One such not-quite-Catholic who decided to dock his boat on the far side of the Tiber and at least be consistent with his own beliefs about the gospel, grace, man’s nature, etc., is Frank Beckwith. He posted an article this past week on the subject of Reformation Day and Schism. It once again validates the thesis I presented in August of this year on this blog, that being that Frank Beckwith never professed a saving gospel of grace that was consciously and purposefully different than that of Rome.
Though Beckwith claims he once “stood on the other side of the Tiber” in this article, we have argued, and documented, that he most assuredly did not. He may have stood on the Island of Confusion out in the middle somewhere, but he never docked his boat on the other side, dismantled it (“I shall never return!”) and turned it into a pulpit from which to thunder forth the truths of God’s perfect salvation and true peace in the finished work of Jesus Christ. The second paragraph of his essay bears this out:
Since returning to the Catholic Church in late April 2007, I find Reformation Day has taken on a different meaning than when I stood on the other side of the Tiber. Nevertheless, even as a Protestant, my enthusiasm for October 31 never rose higher than modest appreciation for what I thought were Luther’s, and later Calvin’s, significant contributions in helping Western Christians to retrieve what had been lost. I say “modest appreciation,” since it always seemed to me rather unseemly to get too excited about schism and mutual charges of apostasy and heresy. It would be like celebrating the tenth anniversary of your divorce. You may think that the divorce was a good idea, but not because you think divorce itself is the proper end of a marriage.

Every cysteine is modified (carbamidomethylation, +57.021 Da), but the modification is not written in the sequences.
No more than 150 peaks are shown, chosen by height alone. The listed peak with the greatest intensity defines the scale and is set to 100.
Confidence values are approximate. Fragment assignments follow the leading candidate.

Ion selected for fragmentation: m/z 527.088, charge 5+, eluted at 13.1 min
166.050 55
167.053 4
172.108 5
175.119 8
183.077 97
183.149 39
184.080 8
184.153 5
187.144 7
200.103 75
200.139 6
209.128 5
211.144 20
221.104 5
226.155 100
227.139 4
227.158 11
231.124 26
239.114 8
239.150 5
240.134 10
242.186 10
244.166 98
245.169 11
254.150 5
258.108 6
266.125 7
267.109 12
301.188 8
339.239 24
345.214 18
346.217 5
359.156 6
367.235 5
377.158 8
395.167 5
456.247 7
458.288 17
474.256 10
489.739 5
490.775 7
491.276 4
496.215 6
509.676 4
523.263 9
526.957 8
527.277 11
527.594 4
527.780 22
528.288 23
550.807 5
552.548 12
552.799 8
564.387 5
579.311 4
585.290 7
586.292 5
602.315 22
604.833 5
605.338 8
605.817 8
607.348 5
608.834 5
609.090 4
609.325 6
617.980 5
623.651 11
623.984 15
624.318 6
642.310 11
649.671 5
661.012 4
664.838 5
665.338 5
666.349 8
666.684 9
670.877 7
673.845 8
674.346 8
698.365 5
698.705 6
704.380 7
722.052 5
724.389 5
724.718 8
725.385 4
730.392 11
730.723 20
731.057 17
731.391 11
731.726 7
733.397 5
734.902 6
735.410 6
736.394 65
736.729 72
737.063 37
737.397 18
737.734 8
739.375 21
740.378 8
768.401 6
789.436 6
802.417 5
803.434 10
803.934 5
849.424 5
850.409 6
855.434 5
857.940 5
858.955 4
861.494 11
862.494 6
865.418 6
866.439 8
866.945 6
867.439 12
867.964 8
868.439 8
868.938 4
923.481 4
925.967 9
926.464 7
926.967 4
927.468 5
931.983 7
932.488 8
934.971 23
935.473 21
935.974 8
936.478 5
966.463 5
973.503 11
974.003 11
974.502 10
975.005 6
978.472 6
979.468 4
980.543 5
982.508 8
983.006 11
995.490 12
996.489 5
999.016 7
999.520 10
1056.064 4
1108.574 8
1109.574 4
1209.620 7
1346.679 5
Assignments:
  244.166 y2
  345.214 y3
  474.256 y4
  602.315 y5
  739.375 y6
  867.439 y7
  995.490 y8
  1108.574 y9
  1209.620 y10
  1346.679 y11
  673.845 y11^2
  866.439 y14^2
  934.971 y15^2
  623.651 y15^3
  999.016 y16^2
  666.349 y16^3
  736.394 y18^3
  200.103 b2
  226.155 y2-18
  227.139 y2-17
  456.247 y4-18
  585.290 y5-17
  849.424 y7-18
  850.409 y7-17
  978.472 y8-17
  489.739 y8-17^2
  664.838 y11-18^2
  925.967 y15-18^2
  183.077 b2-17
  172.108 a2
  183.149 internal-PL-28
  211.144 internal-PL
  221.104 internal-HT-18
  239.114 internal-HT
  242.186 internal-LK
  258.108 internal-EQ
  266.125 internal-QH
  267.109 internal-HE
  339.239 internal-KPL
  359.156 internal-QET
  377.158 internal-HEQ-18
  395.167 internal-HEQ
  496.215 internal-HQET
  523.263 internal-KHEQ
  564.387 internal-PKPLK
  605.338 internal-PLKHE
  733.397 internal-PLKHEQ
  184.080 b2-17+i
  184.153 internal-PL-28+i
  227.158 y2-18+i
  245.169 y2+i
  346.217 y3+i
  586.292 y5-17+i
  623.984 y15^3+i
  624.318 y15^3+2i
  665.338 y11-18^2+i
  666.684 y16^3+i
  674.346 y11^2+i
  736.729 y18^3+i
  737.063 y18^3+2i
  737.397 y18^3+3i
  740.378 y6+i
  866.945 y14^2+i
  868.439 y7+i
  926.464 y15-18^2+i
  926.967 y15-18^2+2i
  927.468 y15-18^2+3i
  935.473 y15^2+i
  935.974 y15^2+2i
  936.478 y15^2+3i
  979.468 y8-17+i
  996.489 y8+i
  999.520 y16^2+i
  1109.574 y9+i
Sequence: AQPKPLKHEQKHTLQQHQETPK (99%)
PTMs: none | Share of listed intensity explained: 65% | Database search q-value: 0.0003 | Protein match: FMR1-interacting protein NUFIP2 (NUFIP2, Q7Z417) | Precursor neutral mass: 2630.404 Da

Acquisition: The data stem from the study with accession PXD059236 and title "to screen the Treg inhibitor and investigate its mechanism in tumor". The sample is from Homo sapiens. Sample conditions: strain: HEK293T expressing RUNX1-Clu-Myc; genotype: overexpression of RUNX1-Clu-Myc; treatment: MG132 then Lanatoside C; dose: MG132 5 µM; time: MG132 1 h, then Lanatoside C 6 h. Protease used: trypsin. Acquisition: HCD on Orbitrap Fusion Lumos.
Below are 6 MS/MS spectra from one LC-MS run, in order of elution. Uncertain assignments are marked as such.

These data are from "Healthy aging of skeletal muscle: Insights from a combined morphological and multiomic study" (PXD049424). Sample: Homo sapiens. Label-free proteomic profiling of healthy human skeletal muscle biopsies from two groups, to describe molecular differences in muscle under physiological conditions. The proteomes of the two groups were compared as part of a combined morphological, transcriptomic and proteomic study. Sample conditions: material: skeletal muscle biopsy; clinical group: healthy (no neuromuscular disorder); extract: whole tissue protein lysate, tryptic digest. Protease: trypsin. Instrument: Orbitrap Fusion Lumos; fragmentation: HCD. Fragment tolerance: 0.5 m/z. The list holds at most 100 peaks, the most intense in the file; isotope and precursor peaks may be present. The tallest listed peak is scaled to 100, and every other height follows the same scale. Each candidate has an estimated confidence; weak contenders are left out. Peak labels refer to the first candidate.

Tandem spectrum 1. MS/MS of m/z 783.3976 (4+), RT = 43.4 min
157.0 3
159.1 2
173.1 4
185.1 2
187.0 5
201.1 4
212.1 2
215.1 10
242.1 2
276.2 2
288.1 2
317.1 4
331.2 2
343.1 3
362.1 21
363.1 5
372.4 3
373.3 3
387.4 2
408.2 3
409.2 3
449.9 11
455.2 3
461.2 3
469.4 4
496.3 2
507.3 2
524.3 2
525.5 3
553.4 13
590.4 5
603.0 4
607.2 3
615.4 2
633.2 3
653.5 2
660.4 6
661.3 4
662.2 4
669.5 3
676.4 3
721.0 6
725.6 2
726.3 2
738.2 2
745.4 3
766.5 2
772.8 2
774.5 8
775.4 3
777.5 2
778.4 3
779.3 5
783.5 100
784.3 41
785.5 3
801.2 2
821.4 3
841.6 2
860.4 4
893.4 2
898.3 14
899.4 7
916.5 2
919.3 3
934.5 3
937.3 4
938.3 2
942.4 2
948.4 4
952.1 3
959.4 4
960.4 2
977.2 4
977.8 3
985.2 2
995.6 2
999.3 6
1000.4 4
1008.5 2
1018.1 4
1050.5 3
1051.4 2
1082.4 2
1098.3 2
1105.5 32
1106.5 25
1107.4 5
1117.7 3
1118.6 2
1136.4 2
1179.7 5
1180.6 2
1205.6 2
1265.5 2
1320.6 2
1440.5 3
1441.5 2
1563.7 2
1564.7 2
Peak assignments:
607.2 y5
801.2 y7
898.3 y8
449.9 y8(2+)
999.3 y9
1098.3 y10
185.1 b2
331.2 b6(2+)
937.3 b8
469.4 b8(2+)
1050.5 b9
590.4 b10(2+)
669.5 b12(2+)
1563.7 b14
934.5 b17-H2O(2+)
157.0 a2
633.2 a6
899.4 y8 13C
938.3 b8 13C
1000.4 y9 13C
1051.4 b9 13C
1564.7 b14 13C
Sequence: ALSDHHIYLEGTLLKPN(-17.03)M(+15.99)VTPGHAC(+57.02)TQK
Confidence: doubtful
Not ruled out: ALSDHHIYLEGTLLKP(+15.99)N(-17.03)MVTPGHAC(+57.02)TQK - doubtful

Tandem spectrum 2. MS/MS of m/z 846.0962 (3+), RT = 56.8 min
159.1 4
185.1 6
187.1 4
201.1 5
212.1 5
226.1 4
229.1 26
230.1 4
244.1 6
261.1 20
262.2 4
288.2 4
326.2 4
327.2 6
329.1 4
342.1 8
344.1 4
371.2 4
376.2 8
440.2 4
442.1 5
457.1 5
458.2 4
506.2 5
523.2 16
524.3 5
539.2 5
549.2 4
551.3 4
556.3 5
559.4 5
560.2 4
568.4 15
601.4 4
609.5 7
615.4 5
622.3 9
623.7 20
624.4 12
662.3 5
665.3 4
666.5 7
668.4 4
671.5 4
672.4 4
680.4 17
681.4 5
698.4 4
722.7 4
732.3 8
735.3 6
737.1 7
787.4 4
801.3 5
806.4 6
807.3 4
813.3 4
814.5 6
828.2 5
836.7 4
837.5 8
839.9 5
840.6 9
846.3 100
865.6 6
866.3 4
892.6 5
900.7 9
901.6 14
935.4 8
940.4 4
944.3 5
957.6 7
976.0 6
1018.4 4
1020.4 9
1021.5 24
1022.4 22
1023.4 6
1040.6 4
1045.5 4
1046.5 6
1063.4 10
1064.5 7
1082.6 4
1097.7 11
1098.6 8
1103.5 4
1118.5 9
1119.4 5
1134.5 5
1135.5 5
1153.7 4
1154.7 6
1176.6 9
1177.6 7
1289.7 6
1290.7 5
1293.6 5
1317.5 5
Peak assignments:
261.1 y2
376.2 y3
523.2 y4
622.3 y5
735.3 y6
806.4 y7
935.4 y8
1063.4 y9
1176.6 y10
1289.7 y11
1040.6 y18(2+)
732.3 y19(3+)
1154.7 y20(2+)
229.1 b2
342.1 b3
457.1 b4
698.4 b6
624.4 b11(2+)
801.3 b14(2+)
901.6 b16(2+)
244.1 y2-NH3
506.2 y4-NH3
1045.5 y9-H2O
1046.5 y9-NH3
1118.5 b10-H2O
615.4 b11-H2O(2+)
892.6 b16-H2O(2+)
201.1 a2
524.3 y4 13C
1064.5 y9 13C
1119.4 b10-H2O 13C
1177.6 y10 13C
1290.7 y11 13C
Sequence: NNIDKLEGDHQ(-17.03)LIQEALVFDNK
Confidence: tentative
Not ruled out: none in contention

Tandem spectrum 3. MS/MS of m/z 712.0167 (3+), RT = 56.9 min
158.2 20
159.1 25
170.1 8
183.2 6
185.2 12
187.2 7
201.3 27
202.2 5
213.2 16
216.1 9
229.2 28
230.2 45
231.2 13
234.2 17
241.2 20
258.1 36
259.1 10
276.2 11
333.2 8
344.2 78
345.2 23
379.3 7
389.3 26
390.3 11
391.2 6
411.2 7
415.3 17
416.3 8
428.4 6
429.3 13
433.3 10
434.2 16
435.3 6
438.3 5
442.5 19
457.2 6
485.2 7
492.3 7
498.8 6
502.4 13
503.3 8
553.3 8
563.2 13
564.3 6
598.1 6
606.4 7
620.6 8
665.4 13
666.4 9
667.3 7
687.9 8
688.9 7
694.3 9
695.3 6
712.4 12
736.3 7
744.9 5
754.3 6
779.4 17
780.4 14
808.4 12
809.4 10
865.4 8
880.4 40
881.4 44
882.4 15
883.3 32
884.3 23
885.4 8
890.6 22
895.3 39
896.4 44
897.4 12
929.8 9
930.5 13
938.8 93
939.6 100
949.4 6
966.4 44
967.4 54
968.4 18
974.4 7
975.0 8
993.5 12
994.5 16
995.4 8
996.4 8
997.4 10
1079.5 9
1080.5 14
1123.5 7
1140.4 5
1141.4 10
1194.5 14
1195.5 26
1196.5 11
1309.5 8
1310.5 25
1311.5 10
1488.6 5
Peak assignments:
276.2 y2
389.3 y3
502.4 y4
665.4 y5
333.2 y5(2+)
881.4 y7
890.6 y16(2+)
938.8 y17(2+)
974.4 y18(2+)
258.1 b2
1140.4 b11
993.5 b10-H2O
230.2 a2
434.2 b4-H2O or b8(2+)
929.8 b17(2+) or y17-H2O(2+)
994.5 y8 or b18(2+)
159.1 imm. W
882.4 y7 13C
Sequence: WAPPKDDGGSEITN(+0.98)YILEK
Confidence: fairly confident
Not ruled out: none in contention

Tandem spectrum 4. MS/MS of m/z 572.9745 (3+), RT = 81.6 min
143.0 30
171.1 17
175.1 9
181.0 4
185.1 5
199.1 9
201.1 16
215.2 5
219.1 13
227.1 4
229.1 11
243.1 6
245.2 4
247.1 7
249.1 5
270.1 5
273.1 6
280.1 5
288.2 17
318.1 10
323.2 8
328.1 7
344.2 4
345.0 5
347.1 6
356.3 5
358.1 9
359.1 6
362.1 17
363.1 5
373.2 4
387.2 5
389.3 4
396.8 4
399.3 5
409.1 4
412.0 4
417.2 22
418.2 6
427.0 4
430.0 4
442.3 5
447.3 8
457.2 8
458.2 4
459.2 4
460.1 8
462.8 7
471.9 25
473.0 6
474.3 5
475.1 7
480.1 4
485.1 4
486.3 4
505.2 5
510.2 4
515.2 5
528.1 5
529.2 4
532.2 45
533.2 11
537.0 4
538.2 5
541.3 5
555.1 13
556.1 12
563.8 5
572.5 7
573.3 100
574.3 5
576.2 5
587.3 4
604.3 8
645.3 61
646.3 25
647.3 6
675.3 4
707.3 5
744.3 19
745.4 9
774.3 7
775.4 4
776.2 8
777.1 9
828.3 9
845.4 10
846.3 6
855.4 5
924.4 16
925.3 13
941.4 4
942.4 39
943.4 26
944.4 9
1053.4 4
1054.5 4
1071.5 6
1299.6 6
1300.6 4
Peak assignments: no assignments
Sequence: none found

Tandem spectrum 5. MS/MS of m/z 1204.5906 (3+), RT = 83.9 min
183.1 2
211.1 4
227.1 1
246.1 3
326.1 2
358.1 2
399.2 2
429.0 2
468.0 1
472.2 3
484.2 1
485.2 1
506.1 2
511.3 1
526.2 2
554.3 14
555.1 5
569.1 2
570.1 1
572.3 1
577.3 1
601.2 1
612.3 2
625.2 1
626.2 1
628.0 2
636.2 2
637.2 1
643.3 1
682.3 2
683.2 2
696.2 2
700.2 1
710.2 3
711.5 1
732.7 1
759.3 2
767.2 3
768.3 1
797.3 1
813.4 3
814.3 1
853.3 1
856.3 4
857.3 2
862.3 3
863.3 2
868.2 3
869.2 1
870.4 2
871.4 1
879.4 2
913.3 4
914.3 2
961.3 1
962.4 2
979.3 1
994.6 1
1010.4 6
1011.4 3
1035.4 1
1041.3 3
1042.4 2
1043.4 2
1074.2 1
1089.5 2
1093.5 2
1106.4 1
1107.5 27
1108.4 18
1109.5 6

Notice the clear confession: even as a not-quite-Catholic, Beckwith found nothing in Reformation Sunday that spoke of freedom, redemption, the gospel, etc. Instead, his “enthusiasm…never rose higher than modest appreciation for what I thought were Luther’s, and later Calvin’s, significant contributions in helping Western Christians to retrieve what had been lost.” And what had been lost? Well, nothing overly significant, I guess, just this “gospel” thing. As long as Beckwith saw the Reformation as merely something relevant to “contributions” relating to “Western Christians,” we do not have to wonder long at whether he ever passionately embraced the freedom of the gospel of grace, or even saw its necessity. Repetitious sacrifices that never perfect? Sacramental priests doling out penance and forgiveness? Infallible popes binding man-made doctrines on men’s souls? Eh, no worries!